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I have not addressed animal welfare issues in these posts as I am working on some other blogs to address that.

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Service providers to the Northern Territory live cattle export industry may not directly own cattle, but they fulfil a very important role to enable cattle production. They are many and varied, including fodder producers who grow and provide hay. Transporters , fuel providers or they supply goods and direct services, like stock agents or veterinarians. Without these service providers direct cattle producers simply wouldn’t have the capabilities to operate and conduct, our business of cattle breeding.

Ripple effect June 2011_edited-1

Chart 1. Ripple map illustrating the effects that the income of a live export producer has on the service industries and suppliers, in turn the cattle producers heavily rely on these other industries.

 As livestock numbers and the value of cattle fluctuate by direct income to producers, that in turn affects the direct supply and demand requirements of supplies.

Within the Northern Territory cattle industry there were, according to ABARES at the end of 2013, approximately 2 million cattle located in the NT. This is about 15% of the total Australian Beef herd.

NT Herd_edited-1

Chart 2. The NT Beef herd showing the long-term increase of the Mature female component and the total beef herd in the NT. Gradual increases have occurred since the mid 90’s due to better management and productivity practices and stronger influence of the Bos Indicus breeds.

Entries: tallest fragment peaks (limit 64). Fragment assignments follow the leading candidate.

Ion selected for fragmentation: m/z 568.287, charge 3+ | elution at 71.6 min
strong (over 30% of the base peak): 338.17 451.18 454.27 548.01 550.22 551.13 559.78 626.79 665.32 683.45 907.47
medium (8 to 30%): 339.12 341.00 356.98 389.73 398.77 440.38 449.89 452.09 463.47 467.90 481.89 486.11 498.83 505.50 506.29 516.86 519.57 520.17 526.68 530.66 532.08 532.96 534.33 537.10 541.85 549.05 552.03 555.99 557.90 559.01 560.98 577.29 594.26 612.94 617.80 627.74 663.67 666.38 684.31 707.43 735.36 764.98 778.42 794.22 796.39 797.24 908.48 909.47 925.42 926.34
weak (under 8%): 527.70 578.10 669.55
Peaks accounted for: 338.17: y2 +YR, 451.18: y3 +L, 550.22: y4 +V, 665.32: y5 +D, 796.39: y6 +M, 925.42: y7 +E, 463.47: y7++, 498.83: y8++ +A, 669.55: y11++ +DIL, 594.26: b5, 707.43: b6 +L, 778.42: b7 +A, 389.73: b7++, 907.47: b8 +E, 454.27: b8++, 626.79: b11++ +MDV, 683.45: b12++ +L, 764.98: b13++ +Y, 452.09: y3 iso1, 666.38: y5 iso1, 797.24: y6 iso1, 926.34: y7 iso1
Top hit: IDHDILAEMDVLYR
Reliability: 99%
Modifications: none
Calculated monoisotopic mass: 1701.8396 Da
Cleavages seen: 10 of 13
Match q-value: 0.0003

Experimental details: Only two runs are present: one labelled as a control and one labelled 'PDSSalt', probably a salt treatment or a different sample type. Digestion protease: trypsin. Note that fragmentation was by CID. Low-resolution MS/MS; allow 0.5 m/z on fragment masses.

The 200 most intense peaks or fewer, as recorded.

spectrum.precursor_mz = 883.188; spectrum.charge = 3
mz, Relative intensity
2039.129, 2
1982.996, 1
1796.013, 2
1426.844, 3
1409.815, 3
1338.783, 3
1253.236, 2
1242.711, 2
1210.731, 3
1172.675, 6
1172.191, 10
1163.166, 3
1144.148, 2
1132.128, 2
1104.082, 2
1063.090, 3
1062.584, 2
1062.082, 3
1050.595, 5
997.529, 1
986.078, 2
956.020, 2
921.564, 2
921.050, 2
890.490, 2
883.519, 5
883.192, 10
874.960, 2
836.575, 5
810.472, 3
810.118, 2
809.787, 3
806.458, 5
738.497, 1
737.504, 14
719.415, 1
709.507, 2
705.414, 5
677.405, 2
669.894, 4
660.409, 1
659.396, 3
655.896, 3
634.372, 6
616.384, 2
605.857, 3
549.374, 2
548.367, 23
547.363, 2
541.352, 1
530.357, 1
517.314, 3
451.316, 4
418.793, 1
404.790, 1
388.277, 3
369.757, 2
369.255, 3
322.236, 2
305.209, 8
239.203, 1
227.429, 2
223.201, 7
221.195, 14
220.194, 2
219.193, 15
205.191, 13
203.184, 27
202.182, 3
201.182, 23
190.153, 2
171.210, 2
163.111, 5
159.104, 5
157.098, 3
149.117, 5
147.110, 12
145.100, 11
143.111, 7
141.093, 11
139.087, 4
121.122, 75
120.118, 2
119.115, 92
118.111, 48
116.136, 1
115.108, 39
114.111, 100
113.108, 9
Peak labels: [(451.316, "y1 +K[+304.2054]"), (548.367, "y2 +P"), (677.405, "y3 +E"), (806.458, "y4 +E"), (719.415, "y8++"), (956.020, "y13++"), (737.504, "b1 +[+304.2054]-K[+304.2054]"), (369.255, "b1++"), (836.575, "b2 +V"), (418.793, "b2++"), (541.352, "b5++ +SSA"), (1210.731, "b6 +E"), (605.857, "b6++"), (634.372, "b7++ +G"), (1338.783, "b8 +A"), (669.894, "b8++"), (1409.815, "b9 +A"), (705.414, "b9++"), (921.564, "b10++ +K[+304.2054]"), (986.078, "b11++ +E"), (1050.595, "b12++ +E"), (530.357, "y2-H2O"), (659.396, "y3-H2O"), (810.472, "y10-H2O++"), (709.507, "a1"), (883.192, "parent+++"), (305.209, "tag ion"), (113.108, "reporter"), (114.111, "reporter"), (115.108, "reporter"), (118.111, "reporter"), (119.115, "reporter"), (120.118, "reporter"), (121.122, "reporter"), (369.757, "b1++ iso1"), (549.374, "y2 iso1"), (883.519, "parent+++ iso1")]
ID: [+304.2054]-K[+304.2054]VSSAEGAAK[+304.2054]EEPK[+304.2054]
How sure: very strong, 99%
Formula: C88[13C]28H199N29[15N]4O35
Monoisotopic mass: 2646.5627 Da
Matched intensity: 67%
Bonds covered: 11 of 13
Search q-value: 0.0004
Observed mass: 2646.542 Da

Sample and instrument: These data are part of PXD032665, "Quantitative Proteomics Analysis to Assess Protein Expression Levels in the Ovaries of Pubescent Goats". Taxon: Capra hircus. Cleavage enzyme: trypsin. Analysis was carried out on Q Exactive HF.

600,000 sale animals are turned off annually from the NT; on average half go to live export and the other half to slaughter processors, or other producers in Australia.

NT Cattle Production_edited-2Chart 3. Source DPI & F overview Outlook 2013
Northern Territory Cattle – Value of production 2000-01 to 2017-18

2012 /13 Output cattle value of production for only NT origin cattle was $307.4M , including live exports and slaughter. For every $1M the NT beef industry generated in 2012/13 it created another $510,000 within the NT economy. For every 100 jobs held in the NT beef industry another 36 are created in the NT economy alone. (NT DPIF Outlook 2013). The beef industry dominates agricultural and fisheries production in the NT.

NT beef production operates on mostly natural open rangeland land systems dependent on natural rainfall occurrences. The Simpson and Great Sandy Deserts are located in the south, with very hot and dry climates and rainfall averages of 150mm per annum but very fertile soils. Contrastively the northern high rainfall tropics experience a distinctive high rainfall period and dry season with rainfall measurements of over 3m per annum with generally lower fertility soils.

Nt rainfall_edited-1Chart 4. The rainfall averages for the NT

NT map_edited-1Chart 5. NT map of Agriculture land uses.

 To illustrate how live export markets have fluctuated over the last several years the following statistics are based on predominantly the live export of cattle from the Northern Territories only port, Darwin.

Darwin total cattle_edited-1Chart 5. The tally of only cattle that have been exported through the Darwin Port 2009 – 2014 (Nov) to all destinations.

Darwin exports 09_11_edited-1Darwin exports 12_14_edited-1

Charts 6 & 7. All cattle exported from Darwin. This is the exact same data as chart 5

Darwin other animals._edited-1Chart 8. Other animals live exported from the Darwin Port. 2009-2014

High cattle numbers exported don’t necessarily mean more money earned per individual animal, producers are paid on a kilogram live basis on delivery of the animals, the price is dependent on current market situations.